Question: I never got the $1,200 stimulus and my friends did. One guy said I didn’t get it because I have a record. Is that right? I was convicted, but I haven’t been in jail for a long time. I’ve worked for the past two years, all minimum-wage stuff.
Answer: No. “Arrest and/or criminal records do not on their own exclude anyone from the Economic Impact Payment. Of all the new recovery programs included in the CARES Act, EIP, often referred to as the ‘stimulus check,’ is intended to reach the most people,” according to the National Employment Law Project’s Fact Sheet “Radical Inequality, Records, and Recovery,” 808ne.ws/nelp, published Aug. 5.
EIP-eligibility weighs income and other factors, but not work history or arrest and conviction records. “Additionally, nothing in the CARES Act disqualifies a person currently incarcerated from being eligible for the EIP,” it says.
The IRS demurs on that last point, saying on its website that an incarcerated individual “likely won’t qualify” for the EIP and any such payment “should” be returned — but the verbiage isn’t definitive and doesn’t apply to you anyway.
Months after most eligible people received their stimulus payments, Kokua Line continues to receive calls from people wondering why they never got any money. Most of these callers didn’t realize they weren’t eligible — either they made too much money, were claimed as a dependent on someone else’s tax return, or lacked a valid Social Security number (a category that includes undocumented workers, who don’t get the EIP).
However, we’ve also heard from people who are eligible but were hard for the IRS to find because they made so little money they weren’t required to file taxes in 2018 or 2019 and weren’t paid automatically as members of a federal program such as Social Security. We suspect that you fall into this category. You still have time to claim the EIP, but you must register on the IRS website by Oct. 15. Go to irs.gov and click on the bar that says “Non-filers: Enter Payment Info Here.” Review the requirements and have your identifying documents at hand before clicking on the blue bar that says “enter your information.”
“If you don’t usually file a tax return and you have not received your Economic Impact Payment yet, the IRS may not have enough information to determine your eligibility,” the agency explains, which is why anyone in that situation should submit their information using the nonfilers tool.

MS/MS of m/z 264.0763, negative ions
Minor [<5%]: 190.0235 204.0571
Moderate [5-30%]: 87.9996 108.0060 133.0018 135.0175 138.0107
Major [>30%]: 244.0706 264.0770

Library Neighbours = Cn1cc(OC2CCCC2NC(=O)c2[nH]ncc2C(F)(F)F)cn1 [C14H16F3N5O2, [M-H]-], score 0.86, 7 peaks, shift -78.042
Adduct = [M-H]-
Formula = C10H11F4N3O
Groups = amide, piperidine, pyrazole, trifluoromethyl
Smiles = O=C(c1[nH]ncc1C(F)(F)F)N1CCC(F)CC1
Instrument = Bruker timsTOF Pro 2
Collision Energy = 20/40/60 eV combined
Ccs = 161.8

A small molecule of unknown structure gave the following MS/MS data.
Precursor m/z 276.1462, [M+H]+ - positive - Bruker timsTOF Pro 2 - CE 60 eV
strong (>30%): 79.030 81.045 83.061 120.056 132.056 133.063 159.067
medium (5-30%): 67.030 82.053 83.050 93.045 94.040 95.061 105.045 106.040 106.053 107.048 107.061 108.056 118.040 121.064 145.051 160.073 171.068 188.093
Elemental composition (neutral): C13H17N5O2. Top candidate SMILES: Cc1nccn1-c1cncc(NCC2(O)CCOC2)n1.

To be clear, these instructions also apply to federal beneficiaries who didn’t receive the EIP automatically — as long as they haven’t filed and are not planning to file a 2019 tax return, and are not disqualified due to high income or some other factor. Most people receiving Social Security retirement, disability or survivor benefits; Supplemental Security Income; Veterans Affairs Compensation and Pension benefits; or Railroad Retirement benefits did receive the EIP as promised, but some eligible recipients obviously fell through the cracks. The IRS has updated its website, telling them to use the nonfiler tool by Oct. 15 too.
The payment is $1,200 for individuals with adjusted gross income up to $75,000 or $2,400 for couples filing jointly with AGI up to $150,000. It’s reduced above those income levels and phases out completely for individuals with AGI above $99,000 and couples above $198,000.
Q: Are Census takers working on weekends?
A: Yes, Census takers work seven days a week from 9 a.m. to 9 p.m., including holidays, according to the U.S. Census Bureau. Enumerators, commonly known as Census takers, will be working Monday, which is Labor Day.
“We ask the public to please cooperate if a Census taker visits them. It’s important. By answering a few questions, they’ll help shape the future of their community for the next 10 years. There’s still time to self-respond to the 2020 Census. Please visit 2020census.gov, or call 844-330-2020 for English or 844-468-2020 for Spanish, or mail back the completed paper questionnaire. Census takers will have a valid ID badge with their photograph, a U.S. Department of Commerce watermark, and an expiration date. Census takers may also carry Census Bureau bags and other equipment with the Census Bureau logo. Census takers will never ask for Social Security numbers, banking information, political affiliation, or citizenship status,” the agency says.
Rental property survey
Since the pandemic began, Kokua Line has heard from plenty of “mom and pop” landlords who fear losing their properties because their unemployed tenants can’t keep up with the rent, which means they can’t keep up with the mortgage and property taxes. The Economic Research Organization at the University of Hawaii wants to hear from these folks, as well as from other property managers and landlords, in surveys that gauge the pandemic’s effects on Hawaii’s rental housing. Monthly surveys will collect data on the number of rental households struggling to pay rent and the number of rental properties at risk of being lost to sale or conversion. For more information and a link to the inaugural survey, go to 808ne.ws/survey.
Write to Kokua Line at Honolulu Star-Advertiser, 7 Waterfront Plaza, Suite 210, 500 Ala Moana Blvd., Honolulu 96813; call 529-4773; fax 529-4750; or email email@example.com.